After he was indicted, he moved to dismiss sixteen of the counts against him because they were based on allegedly false bills from a single date of service (at a nursing home) that fell outside the five-year statute of limitations.

The court agreed that all but one of the counts fell outside the five-year statute, so it dismissed those counts, but it preserved the one count because the doctor hadn’t submitted and received payment on that bill until a year later, on dates within the five-year period.

The government then returned to the grand jury and got a new indictment—called a superseding indictment—that combined the one surviving count and the several dismissed counts into one count alleging a continuous scheme that extended into the five-year period.

The doctor moved to dismiss this superseding indictment on the same ground, but the court denied his motion this time, and after a seven-day trial, a jury convicted him on multiple counts, including that one.

So can the government do that? Can it simply rewrite an indictment like that to avoid the statute of limitations? Can it simply re-file multiple counts as one continuing offense when it charged them the first time as separate counts?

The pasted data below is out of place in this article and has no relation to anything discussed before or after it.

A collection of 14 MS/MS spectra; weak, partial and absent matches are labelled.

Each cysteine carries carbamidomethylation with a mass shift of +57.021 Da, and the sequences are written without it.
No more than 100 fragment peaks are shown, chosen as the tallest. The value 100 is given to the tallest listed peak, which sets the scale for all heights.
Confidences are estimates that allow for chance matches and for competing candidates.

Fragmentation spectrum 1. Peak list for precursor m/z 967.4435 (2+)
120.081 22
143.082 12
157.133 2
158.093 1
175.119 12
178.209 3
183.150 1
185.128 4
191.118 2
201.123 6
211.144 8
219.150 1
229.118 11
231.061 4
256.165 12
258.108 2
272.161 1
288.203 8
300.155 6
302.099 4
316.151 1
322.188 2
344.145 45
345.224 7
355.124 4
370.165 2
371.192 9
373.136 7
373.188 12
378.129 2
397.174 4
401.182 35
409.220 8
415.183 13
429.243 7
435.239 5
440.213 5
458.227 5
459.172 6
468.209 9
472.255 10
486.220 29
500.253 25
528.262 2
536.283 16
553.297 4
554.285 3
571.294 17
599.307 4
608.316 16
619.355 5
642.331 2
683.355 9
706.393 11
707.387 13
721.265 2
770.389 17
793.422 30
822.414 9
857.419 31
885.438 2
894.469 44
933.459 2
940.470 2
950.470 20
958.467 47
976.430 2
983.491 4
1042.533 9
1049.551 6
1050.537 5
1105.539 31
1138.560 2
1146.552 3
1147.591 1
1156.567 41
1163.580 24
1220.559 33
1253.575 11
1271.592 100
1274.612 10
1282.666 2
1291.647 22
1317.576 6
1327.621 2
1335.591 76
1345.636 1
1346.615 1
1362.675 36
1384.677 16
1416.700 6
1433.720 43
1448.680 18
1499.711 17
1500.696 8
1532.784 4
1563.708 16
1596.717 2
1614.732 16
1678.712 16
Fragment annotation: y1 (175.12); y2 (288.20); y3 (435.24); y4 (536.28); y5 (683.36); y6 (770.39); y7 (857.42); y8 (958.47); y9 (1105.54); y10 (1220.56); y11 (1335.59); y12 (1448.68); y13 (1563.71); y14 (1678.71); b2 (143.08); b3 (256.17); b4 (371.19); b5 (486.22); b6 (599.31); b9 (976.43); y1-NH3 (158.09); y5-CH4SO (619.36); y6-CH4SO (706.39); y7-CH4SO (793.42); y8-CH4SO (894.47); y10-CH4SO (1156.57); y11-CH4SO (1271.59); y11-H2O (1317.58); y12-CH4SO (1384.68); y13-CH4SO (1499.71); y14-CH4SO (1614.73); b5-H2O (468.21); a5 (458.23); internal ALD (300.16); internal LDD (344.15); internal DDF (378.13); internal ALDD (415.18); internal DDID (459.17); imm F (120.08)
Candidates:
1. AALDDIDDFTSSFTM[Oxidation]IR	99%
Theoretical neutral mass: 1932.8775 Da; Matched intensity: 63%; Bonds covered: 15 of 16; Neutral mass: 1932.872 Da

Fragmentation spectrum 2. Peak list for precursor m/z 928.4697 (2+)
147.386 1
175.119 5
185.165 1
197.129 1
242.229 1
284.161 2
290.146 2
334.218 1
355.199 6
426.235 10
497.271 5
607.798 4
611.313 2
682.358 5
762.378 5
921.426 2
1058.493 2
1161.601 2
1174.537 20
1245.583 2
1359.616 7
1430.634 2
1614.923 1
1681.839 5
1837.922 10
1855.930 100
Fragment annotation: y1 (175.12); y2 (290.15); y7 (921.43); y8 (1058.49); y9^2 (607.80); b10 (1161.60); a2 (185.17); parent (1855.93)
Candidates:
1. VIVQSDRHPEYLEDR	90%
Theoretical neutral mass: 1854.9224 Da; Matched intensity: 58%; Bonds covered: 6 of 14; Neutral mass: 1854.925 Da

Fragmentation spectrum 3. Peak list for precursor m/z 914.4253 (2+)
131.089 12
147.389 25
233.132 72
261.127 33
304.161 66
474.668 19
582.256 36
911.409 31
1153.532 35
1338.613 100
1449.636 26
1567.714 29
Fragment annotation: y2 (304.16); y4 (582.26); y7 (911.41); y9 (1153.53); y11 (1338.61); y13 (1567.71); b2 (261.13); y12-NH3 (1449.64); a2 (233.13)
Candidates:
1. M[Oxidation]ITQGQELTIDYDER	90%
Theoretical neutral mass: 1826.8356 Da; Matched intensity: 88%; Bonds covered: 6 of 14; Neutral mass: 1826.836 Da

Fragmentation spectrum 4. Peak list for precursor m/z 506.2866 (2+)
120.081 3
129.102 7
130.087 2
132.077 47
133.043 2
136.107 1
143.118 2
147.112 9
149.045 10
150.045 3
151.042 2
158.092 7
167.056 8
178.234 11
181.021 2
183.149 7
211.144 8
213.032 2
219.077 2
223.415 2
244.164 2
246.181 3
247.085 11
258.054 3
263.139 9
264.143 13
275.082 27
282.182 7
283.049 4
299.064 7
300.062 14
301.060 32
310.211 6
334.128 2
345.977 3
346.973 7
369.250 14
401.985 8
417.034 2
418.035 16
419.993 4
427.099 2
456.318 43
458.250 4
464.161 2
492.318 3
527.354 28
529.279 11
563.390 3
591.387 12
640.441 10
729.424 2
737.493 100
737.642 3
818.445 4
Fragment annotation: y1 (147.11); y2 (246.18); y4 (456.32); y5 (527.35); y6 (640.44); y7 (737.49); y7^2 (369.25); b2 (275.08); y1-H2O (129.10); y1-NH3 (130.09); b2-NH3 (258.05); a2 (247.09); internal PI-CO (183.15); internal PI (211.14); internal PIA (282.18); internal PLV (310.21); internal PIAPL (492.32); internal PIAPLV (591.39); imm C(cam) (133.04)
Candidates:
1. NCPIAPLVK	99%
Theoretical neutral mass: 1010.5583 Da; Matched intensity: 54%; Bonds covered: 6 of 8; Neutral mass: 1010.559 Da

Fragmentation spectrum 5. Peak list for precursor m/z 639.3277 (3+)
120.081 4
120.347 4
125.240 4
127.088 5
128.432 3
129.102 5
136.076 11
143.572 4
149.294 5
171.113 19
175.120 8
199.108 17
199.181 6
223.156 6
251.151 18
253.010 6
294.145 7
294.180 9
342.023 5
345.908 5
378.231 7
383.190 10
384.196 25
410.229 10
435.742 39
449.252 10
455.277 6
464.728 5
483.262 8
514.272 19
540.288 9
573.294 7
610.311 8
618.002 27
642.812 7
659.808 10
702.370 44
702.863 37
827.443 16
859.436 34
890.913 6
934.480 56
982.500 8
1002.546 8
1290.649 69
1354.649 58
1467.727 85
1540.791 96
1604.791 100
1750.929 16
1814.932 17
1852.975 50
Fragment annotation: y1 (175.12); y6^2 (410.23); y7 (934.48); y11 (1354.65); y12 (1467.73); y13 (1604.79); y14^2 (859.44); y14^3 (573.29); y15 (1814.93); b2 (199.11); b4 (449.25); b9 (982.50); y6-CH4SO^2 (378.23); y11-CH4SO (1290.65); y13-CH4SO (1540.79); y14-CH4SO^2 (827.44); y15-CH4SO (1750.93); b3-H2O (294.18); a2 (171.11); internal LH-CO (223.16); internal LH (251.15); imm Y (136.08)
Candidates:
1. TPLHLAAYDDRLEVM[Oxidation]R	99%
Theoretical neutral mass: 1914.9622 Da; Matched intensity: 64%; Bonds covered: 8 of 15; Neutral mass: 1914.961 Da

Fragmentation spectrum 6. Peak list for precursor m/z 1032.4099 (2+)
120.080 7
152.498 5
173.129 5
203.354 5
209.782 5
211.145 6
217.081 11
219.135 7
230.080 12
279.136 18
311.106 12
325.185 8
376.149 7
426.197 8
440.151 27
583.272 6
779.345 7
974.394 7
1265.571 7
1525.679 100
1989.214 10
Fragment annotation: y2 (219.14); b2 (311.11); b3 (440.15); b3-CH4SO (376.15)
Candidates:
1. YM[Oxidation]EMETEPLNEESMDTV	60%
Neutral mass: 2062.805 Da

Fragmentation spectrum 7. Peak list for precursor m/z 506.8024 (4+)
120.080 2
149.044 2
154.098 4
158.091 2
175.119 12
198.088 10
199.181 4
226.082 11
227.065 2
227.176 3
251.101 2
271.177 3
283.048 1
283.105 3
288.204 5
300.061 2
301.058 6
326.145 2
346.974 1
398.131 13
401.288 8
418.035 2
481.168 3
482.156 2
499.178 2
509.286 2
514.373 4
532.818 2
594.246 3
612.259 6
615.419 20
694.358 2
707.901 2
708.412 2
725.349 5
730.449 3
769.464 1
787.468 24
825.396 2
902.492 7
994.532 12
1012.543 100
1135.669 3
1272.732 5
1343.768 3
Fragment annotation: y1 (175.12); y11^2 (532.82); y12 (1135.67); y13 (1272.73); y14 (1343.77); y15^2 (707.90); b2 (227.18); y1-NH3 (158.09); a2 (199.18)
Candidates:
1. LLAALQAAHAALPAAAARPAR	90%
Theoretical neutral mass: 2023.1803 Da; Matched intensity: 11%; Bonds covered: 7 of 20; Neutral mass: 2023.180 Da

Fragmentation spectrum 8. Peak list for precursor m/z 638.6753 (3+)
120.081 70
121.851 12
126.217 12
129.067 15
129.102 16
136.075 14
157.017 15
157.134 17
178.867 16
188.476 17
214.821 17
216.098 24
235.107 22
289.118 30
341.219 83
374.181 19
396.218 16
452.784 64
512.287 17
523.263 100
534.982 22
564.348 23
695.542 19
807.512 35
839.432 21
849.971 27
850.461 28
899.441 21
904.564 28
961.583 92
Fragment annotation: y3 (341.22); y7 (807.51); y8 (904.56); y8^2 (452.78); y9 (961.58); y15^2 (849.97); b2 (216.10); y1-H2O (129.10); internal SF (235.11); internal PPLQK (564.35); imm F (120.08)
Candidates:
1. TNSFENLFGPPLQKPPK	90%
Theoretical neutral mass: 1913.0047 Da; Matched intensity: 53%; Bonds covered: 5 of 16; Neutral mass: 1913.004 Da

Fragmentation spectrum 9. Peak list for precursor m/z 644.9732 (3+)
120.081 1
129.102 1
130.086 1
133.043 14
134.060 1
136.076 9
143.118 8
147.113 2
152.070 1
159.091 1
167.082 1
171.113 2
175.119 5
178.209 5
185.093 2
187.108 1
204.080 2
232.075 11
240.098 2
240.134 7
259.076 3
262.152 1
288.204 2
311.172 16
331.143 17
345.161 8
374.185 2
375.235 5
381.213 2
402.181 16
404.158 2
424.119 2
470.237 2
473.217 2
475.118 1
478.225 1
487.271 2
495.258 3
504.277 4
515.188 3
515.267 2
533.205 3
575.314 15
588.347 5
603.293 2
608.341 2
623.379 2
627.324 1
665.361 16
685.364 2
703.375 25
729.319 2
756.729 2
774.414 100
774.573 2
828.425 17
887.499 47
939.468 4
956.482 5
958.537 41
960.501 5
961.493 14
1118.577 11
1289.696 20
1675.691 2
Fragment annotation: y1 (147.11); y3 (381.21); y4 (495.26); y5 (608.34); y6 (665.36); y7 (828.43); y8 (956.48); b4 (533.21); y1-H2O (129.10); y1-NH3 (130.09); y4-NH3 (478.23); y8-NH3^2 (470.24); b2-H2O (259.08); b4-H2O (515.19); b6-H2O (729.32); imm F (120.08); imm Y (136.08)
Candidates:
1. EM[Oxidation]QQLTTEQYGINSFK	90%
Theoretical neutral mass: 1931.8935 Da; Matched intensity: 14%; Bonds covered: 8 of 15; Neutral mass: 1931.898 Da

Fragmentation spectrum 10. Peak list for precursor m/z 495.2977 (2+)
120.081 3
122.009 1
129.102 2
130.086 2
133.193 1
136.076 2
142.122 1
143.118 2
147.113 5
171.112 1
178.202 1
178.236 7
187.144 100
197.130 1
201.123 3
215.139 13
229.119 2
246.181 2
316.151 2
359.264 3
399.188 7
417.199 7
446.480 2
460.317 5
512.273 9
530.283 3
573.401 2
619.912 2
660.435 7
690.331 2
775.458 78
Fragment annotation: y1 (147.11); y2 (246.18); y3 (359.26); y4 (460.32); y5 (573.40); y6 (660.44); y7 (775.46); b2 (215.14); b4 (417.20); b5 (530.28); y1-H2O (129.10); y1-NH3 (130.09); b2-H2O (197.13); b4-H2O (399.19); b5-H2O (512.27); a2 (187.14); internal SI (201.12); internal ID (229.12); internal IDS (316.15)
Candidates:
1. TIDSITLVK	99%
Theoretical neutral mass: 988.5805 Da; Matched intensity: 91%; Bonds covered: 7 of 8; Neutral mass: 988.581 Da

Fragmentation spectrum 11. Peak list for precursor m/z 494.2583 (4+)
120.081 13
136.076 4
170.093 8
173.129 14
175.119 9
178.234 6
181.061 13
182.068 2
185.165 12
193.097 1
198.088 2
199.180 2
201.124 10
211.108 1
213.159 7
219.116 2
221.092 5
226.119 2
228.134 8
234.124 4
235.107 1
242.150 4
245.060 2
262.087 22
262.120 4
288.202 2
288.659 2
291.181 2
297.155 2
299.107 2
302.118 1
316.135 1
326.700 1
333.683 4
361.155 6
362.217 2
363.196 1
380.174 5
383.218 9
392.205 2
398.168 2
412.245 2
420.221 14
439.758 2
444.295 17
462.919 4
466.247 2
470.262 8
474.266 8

In this case, the answer was yes.

The court of appeals held that healthcare fraud under section 1347 is a “continuing offense” that punishes each fraudulent scheme as a whole, rather than each act in furtherance of the scheme. The court reasoned that section 1347 was modeled after the federal bank-fraud statute, which is section 1344, so it should be interpreted the same way.

The court did note that, in a prior case, it had permitted the government to charge each bill as a separate execution of a fraudulent scheme on the ground that, with each bill, the defendant owed the insurer an independent obligation to be truthful.

But just because the government could’ve charged the case that way—and even did so, initially—didn’t mean that it had to do it that way. As long as the new indictment alleged one execution of a single, ongoing scheme, the government could charge it that way even though several acts in furtherance of the scheme fell outside the statute of limitations.